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Impact of no-till, cover crop, and irrigation on Cotton yield

DeLaune, P.B, Mubvumba, P., Ale, S., Kimura, E.
Agricultural water management 2020 v.232 pp. 106038
conventional tillage, cotton, cover crops, cropping systems, developmental stages, irrigation scheduling, irrigation water, lint yield, no-tillage, soil profiles, stakeholders, strip tillage, water resources, water use efficiency, wheat, Great Plains region, Southeastern United States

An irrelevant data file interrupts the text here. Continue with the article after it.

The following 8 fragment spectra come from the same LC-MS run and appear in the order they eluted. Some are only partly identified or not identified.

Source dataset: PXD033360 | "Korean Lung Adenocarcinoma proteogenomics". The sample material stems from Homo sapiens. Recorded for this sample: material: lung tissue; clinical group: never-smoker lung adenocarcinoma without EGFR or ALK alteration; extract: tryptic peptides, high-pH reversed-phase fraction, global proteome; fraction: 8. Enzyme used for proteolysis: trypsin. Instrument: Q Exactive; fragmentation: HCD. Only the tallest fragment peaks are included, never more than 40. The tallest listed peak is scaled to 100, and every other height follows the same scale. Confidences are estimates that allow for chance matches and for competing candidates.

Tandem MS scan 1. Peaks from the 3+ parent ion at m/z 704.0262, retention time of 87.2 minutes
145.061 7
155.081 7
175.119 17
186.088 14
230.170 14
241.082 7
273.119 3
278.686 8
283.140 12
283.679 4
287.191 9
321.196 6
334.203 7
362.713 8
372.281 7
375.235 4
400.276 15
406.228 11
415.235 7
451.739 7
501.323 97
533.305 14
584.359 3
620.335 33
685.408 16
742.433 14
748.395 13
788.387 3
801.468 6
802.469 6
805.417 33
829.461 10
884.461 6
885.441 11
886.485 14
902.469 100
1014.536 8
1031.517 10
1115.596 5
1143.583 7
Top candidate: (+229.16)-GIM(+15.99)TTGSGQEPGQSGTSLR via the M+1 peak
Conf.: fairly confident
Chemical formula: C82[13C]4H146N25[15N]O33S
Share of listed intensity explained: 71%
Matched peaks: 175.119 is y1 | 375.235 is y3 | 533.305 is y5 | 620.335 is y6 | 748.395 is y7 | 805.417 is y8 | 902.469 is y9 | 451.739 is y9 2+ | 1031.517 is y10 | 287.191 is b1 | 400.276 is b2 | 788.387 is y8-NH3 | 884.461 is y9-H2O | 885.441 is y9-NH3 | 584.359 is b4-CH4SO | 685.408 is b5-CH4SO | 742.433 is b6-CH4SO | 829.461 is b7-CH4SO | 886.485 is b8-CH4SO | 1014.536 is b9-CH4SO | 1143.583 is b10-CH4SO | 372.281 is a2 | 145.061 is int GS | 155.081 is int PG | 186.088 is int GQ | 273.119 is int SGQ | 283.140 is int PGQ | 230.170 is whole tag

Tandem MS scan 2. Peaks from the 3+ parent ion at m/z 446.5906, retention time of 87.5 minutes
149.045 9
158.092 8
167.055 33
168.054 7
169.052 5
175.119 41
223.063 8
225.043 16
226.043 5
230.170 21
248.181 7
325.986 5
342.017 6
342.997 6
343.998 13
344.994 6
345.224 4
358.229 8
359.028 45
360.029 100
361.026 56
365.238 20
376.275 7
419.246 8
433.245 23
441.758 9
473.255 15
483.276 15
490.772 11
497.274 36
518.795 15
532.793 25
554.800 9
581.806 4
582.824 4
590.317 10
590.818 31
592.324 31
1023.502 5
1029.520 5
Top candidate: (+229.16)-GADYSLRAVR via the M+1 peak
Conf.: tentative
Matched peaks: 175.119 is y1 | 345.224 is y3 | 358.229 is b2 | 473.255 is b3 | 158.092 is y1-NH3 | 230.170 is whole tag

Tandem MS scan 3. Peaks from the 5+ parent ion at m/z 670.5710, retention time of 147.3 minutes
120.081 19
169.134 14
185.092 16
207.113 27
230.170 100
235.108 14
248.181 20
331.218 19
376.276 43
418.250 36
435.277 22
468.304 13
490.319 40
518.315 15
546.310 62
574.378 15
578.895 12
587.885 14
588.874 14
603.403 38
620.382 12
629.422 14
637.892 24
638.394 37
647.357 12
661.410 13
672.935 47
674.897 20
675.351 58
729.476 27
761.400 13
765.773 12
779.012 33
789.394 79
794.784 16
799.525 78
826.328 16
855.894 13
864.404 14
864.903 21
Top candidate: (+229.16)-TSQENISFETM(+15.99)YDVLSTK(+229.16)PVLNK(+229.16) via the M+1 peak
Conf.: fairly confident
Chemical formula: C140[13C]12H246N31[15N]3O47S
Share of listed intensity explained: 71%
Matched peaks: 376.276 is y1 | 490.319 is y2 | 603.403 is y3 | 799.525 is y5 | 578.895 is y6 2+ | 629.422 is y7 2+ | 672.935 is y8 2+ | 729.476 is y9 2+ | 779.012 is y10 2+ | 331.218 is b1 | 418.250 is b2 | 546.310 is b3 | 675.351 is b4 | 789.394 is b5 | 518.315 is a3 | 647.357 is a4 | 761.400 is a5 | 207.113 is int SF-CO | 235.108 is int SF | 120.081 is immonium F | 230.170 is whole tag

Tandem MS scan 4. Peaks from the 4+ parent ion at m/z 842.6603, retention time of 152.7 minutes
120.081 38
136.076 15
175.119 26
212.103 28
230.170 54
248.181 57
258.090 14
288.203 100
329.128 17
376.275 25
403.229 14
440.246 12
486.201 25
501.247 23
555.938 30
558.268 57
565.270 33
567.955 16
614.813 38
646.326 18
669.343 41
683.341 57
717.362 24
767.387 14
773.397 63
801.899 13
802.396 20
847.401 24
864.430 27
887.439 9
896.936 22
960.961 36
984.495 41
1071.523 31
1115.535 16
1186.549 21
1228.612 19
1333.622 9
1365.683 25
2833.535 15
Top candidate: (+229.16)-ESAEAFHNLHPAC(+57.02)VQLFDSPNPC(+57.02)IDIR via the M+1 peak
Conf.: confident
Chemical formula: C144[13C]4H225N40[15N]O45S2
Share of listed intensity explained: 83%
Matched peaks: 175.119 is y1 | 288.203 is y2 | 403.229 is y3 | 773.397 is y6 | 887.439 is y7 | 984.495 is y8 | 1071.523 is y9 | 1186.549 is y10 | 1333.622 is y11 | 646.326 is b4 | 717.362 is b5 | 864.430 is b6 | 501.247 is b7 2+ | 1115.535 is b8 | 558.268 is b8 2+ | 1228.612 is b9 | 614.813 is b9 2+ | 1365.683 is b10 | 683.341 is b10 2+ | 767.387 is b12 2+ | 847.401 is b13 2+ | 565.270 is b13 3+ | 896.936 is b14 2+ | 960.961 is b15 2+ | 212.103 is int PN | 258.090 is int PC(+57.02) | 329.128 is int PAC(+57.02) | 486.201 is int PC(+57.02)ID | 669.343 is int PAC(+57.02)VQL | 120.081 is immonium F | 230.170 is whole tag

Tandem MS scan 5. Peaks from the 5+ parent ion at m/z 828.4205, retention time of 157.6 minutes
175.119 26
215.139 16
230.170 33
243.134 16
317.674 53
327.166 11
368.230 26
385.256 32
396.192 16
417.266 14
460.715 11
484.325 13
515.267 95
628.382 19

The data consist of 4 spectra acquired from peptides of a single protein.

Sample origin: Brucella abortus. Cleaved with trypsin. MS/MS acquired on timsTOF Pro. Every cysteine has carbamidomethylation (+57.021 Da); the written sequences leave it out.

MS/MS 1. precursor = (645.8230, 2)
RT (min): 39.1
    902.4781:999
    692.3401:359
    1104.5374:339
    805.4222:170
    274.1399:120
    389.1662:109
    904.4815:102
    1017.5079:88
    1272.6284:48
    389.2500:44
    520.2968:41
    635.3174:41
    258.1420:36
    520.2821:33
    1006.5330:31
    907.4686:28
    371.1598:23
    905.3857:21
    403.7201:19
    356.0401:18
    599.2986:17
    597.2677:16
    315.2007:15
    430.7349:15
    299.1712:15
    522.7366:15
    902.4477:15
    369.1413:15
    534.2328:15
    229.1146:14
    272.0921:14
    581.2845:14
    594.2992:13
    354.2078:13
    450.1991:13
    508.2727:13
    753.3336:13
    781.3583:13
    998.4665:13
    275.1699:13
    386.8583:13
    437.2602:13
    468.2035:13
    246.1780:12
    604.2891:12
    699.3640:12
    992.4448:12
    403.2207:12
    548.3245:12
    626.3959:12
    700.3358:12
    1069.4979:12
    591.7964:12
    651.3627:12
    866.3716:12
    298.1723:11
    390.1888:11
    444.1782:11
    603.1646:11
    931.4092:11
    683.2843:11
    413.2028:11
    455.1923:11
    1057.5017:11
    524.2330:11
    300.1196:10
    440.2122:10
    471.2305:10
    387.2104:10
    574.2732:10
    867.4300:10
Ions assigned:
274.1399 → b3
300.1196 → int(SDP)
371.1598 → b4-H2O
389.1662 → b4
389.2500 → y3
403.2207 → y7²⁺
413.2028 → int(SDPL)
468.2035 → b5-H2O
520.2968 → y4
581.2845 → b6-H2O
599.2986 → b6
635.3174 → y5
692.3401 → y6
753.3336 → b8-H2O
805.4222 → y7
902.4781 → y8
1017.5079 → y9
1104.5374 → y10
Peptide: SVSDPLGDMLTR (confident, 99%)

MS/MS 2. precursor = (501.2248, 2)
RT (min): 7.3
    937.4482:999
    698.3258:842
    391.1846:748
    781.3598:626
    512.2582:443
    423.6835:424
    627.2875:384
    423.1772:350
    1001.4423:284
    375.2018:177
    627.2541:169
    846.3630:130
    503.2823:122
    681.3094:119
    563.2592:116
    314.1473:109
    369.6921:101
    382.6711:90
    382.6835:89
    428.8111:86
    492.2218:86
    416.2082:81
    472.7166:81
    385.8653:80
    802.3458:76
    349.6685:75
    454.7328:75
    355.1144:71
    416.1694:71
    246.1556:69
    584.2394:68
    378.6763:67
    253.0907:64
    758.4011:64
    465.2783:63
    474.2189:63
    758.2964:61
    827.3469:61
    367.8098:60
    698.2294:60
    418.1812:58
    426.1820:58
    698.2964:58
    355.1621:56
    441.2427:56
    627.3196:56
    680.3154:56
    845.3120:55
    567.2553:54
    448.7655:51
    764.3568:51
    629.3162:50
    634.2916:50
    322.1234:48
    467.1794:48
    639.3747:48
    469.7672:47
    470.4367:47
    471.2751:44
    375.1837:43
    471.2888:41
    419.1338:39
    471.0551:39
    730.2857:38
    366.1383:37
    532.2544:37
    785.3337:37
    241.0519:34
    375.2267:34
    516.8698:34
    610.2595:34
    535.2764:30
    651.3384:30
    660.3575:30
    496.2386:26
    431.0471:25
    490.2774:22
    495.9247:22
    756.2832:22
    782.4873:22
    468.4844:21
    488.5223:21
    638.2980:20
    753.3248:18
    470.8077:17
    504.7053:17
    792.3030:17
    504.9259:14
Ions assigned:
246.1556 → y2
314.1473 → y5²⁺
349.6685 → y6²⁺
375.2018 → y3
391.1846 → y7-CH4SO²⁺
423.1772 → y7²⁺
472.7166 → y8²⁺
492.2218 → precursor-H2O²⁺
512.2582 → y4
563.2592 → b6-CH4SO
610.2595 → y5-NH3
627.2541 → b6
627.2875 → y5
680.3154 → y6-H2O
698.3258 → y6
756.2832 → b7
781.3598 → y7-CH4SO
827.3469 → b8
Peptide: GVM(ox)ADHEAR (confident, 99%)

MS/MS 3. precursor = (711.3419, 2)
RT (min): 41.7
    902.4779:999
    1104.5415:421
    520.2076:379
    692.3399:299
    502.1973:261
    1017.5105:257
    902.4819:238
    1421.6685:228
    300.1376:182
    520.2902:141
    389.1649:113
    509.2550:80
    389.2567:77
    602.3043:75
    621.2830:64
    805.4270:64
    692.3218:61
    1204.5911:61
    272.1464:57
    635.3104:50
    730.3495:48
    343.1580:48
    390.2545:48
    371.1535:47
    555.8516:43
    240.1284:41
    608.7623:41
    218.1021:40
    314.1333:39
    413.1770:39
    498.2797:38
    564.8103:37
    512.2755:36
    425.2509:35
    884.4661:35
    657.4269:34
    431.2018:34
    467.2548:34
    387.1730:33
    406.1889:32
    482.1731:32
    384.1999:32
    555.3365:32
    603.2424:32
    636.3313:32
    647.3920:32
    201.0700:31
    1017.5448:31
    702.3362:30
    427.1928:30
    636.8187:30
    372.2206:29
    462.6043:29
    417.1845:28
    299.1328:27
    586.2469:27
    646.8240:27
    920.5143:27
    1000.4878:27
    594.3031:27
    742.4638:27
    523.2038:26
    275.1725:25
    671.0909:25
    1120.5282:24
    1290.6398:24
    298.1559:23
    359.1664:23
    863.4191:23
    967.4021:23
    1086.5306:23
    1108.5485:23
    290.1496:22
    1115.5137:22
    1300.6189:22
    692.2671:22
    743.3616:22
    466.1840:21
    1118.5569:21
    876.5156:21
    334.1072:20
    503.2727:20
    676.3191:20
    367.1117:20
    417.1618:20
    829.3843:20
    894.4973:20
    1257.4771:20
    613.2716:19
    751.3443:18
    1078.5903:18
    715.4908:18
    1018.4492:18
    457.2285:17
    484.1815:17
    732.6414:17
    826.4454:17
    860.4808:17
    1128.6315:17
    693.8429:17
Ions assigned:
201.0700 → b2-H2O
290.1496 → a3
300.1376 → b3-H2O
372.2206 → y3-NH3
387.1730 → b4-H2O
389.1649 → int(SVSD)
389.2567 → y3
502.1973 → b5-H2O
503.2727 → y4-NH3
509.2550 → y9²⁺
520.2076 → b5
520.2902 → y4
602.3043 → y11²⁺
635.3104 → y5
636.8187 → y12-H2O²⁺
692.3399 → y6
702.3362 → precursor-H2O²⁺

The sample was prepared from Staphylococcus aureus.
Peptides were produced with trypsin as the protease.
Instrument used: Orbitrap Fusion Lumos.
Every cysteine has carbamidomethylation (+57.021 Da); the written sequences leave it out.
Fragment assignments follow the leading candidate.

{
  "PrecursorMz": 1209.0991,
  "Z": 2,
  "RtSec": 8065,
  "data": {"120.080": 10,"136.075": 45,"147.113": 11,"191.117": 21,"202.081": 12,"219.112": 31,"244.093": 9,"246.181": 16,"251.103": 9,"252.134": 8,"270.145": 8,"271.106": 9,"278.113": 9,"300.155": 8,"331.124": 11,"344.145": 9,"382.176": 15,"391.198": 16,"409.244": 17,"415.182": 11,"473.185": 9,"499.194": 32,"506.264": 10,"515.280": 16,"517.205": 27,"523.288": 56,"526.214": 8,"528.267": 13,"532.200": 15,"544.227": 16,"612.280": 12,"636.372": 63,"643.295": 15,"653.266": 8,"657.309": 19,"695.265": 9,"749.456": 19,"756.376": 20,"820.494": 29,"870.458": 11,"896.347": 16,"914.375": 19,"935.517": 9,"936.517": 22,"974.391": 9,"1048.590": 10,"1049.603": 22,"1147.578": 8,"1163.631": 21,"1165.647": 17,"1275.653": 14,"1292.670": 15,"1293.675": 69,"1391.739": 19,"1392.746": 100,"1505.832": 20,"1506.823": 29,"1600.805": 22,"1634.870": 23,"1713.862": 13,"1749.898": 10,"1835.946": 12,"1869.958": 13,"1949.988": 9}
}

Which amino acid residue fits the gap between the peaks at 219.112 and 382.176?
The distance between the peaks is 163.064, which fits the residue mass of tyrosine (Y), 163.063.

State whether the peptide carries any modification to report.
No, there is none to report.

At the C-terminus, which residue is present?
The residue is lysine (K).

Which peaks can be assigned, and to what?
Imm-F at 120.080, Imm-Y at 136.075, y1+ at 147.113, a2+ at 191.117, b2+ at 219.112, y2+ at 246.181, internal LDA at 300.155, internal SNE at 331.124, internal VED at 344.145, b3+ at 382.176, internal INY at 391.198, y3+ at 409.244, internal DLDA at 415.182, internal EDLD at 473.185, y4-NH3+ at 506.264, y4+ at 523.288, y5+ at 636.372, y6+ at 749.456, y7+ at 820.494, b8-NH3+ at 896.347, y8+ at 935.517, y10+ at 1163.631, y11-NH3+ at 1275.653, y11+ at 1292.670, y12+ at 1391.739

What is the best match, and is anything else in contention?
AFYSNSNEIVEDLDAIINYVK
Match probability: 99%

Water is the limiting factor for crop production within the southern US Great Plains and it has become a critical resource for multiple stakeholders. Hence, efficient irrigation and cropping systems are of paramount importance to conserve water resources. The objective of this study was to determine the effect of irrigation timing and quantity, cover crop use and tillage on cotton production in an established conservation tillage system. Evaluated tillage systems included: 1) conventional tillage (CT); 2) strip-tillage (ST); 3) no-till (NT); and 4) NT with a terminated wheat cover crop (NT-W). Irrigation treatments included 1) 5.08-6.35 mm d⁻¹ initiated mid-season (LOW); 2) 6.35-8.38 mm d⁻¹ initiated mid-season (MED); and 3) 5.08-6.35 mm d⁻¹ initiated early-season (HIGH). No significant differences in lint yield or irrigation water use efficiency (IWUE) were observed between MED and HIGH. Although HIGH resulted in 12 % greater lint yields than LOW, HIGH resulted in 67 % greater irrigation water applications. LOW resulted in significantly greater IWUE than MED and HIGH. No-till systems, with and without a cover crop, had significantly greater lint yields and IWUE than CT. Furthermore, inclusion of wheat in NT increased yields and IWUE compared with ST. Applying irrigation water at a critical growth stage proved to be more water efficient than early season irrigation that was used to bank moisture in the soil profile. Delaying irrigation application until critical growth stages and using cover crops should be considered as best management approaches to conserve water resources while sustaining cotton production in the Southern Great Plains.